It might not seem that speaking from prepared text could be a daunting task. Yet when the words have been crafted to lead people toward deeper relationships with God, it’s crucial they be uttered with clarity and conviction rather than monotones and hesitations.
That’s the ideal held by Father Robert Kennedy as he urges fellow diocesan priests to familiarize themselves with the new English translation of the Roman Missal.
“How can I pray this with some kind of meaning?” is the question posed by Father Kennedy, pastor of Rochester’s Blessed Sacrament and St. Boniface parishes. As chair of the Diocesan Liturgical Commission, he — along with the diocesan offices of Parish Support Ministries and Evangelization and Catechesis — is leading efforts to get priests, staff and parishioners on board with liturgical changes due for implementation this Advent.
Father Thomas Mull, for one, agreed that priests’ responsibilities will go beyond simply reciting words while leading their congregations in prayer.
“My concern when we do this all new is (that) we’re going to sort of be glued to the page. But what we do at liturgy is more than just reading liturgy,” said Father Mull, pastor of St. Mary in Canandaigua and St. Bridget/St. Joseph in East Bloomfield.
Priests, meanwhile, have considerably more new material to digest than do the folks in the pews, Father Kennedy pointed out. For instance, all four versions of the eucharistic prayer — the longest spoken part of the Mass other than the homily — have been revised and slightly lengthened.
“(The priests) are the ones who are going to be affected the most by this. They are going to have to learn and pray all these prayers,” Father Kennedy said. “We’re going to have to be patient with our priests; the language is not going to flow like it used to. We are going to have to learn to pray together again.”
To aid in the adjustment process, Father Kennedy said he’s referring priests to a special area of the U.S. Conference of Catholic Bishops’ website at www.usccb.org/romanmissal, which includes the updated eucharistic prayers as well as prayers for the Advent and Christmas seasons.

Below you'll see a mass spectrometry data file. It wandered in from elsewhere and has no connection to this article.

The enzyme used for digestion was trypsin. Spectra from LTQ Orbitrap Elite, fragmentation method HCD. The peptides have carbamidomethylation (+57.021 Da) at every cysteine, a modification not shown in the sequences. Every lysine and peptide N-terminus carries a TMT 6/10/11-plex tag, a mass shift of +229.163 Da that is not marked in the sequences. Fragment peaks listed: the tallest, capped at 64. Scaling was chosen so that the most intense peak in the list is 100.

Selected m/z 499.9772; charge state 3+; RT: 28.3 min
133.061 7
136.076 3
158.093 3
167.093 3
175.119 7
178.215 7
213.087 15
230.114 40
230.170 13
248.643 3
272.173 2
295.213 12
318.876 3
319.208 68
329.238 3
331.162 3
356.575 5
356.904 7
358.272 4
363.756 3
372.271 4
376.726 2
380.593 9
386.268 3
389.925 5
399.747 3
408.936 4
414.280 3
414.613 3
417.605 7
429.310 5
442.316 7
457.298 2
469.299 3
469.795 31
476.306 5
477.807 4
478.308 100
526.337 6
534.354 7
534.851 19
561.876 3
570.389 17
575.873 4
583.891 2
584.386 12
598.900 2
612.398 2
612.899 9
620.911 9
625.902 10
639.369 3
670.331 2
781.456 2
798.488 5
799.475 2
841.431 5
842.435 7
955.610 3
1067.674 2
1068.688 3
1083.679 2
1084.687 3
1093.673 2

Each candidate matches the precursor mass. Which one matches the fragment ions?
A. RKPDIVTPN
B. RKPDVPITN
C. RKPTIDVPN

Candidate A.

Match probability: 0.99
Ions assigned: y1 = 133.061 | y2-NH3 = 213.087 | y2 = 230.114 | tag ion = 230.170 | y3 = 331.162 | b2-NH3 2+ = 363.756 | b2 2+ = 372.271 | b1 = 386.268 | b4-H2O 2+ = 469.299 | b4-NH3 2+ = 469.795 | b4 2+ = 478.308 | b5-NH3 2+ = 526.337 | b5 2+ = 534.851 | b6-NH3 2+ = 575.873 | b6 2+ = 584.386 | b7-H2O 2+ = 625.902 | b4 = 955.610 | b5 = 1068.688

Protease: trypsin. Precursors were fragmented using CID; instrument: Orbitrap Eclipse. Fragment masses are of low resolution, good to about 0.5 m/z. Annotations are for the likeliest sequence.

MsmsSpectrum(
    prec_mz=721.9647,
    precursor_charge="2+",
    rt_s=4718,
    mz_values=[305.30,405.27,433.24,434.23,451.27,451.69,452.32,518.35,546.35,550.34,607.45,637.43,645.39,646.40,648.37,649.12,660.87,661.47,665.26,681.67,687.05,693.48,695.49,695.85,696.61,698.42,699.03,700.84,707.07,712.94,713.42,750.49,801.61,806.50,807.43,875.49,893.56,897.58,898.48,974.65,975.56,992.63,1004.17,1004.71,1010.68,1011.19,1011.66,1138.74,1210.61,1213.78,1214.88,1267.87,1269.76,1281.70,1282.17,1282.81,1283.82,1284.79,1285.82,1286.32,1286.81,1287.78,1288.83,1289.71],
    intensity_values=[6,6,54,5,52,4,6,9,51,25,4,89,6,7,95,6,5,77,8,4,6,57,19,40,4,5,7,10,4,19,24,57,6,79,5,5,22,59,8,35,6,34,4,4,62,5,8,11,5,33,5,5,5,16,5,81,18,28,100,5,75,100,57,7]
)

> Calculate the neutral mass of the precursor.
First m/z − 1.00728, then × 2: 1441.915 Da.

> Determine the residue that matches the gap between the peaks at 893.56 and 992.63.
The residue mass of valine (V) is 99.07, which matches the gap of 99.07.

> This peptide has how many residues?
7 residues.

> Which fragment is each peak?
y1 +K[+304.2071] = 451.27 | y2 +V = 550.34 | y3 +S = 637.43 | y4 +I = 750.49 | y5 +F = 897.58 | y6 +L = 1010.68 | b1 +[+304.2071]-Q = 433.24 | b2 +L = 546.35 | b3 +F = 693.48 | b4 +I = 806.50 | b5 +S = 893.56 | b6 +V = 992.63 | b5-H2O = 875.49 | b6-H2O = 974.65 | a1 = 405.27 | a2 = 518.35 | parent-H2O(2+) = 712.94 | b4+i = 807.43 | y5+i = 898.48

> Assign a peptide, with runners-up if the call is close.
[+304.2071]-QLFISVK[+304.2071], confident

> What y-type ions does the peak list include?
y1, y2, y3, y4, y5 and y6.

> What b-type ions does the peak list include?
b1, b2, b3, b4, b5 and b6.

Chanting is another aspect of the Mass that will be new to many in this diocese. Although rarely used at the present, interactive singing between the priest and congregation will take on added significance under the new Roman Missal guidelines.
“We just sent out (in early July) a CD of the priest parts of the chants so they can put it in their car and drive around town humming this,” Father Kennedy said. “One of the emphases is on singing the Mass rather than singing at Mass.”
Many parts of liturgy are expected to be chanted; however, Father Mull said that “there’s at least, in my mind, a step-by-step process” toward the integration of chanting.
“We’ll sort of do a gradual thing, help people get comfortable with spoken responses before they get comfortable with chant responses,” said the Canandaigua pastor, who served from 1982-94 as director of and later consultant for the diocesan Office of Liturgy.
Despite the many adjustments in store, Father Mull said he feels his challenge isn’t as steep as the one priests confronted immediately following the Second Vatican Council: “Those changes were much more difficult,” he remarked, noting that it was much harder to adapt “if you faced the wall for 25 years and now you were facing the congregation, if you said the Mass in Latin and now it was in English.”
Priests’ preparation for the Roman Missal updates began with introductory meetings led by Father Kennedy in November 2010, and continued with a presentation by Father Paul Turner — a facilitator for the International Commission on English in the Liturgy — at the annual priests’ and pastoral administrators’ convocation this spring. Father Kennedy said further meetings with small groups of priests will take place in September and October.
Along with these clergy preparations, diocesan parishioners are gearing up for the impending changes via workshops, homilies, bulletin inserts, guest speakers, videos, audio, books and online resources. Father Mull predicted that adapting together will be an overall positive experience for all involved.
“I think there will be a stronger sense of unity,” he remarked. “Particularly in a world that’s fractured, in a diocese where we’ve had to close churches and merge them, hopefully this will bring some of the unity back for us.”